(Polar molecules, Non-polar molecules, etc.)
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If there are any lone pairs on the molecule, the bond angle will be slightly less because the lone pair has very strong repulsion, so it will push the surrounding atoms even more than a normal atom would. Therefore, more lone pairs --> slightly smaller bond angle.
When there is a lone pair on the central atom, the bond angle is slightly less. This is because the lone pair of electrons on the central atom forces the bonding electrons closer together, therefore distorting the angle.
As a side note, if there are multiple bond angles within the shape (like 120 and 90 degree angles within a trigonal bipyramidal molecule), we don't have to indicate which angles go where, we can just say the angles will be less than 120 and less than 90 for a shape like seesaw with 5 regions of electron density and a lone pair.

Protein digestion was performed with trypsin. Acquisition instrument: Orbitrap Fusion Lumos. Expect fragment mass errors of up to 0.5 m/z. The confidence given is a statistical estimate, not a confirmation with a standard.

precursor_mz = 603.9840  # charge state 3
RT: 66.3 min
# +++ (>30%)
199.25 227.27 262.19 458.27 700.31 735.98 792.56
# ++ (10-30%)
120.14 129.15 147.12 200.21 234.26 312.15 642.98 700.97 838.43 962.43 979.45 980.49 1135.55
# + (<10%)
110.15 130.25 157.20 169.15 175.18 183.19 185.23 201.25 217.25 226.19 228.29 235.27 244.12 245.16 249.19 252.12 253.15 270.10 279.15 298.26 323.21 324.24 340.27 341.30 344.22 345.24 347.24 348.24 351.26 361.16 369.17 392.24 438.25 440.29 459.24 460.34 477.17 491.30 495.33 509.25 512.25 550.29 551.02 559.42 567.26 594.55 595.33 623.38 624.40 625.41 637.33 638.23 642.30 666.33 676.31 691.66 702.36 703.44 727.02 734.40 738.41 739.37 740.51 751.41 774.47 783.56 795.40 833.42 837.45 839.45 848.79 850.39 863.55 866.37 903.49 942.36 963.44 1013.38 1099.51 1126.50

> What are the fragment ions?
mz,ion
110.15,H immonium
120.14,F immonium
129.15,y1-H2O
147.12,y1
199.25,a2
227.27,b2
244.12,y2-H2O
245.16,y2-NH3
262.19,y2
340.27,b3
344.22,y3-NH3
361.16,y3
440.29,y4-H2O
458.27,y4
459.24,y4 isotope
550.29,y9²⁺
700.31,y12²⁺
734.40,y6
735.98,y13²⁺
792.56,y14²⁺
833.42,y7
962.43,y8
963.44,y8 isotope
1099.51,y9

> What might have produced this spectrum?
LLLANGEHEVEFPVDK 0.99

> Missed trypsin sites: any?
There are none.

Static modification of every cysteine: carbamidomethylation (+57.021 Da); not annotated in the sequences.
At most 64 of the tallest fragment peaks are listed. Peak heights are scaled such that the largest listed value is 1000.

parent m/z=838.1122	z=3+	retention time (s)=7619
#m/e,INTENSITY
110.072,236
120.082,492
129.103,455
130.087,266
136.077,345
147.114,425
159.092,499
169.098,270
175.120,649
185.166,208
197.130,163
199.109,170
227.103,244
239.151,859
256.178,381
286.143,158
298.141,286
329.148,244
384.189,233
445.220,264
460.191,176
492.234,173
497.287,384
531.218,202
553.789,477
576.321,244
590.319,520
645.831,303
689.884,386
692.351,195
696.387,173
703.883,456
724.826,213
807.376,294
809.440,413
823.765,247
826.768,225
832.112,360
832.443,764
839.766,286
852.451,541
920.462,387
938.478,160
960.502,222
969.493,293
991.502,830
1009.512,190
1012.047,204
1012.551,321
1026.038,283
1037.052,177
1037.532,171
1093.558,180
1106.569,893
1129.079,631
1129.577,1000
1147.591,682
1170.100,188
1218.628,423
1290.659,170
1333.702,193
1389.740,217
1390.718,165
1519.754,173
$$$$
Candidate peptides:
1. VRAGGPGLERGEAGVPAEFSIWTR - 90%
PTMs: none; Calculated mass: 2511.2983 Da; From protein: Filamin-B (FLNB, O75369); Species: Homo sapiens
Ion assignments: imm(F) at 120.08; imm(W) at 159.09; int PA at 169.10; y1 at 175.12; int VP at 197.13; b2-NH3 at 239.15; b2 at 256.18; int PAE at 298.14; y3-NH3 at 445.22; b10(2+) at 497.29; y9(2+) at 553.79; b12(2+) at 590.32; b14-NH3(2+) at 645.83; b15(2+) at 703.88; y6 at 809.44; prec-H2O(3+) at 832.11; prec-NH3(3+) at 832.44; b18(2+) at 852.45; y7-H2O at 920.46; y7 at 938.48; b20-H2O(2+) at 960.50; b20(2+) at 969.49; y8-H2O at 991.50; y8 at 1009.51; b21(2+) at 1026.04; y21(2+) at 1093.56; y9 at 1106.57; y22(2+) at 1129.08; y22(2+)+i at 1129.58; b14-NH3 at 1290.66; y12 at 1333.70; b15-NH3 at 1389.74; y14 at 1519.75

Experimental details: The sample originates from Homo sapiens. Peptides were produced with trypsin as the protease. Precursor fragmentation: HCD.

I would also like to add on that the presence of lone pairs creates repulsion forces between electrons. There are repulsion forces already present in the molecule, between the bonding pairs of electrons of the atoms. However, lone pairs express stronger repulsion forces. This greater force is what pushes the atoms away from the lone, causing neighboring atoms to become closer to each other which decreases the bond angle.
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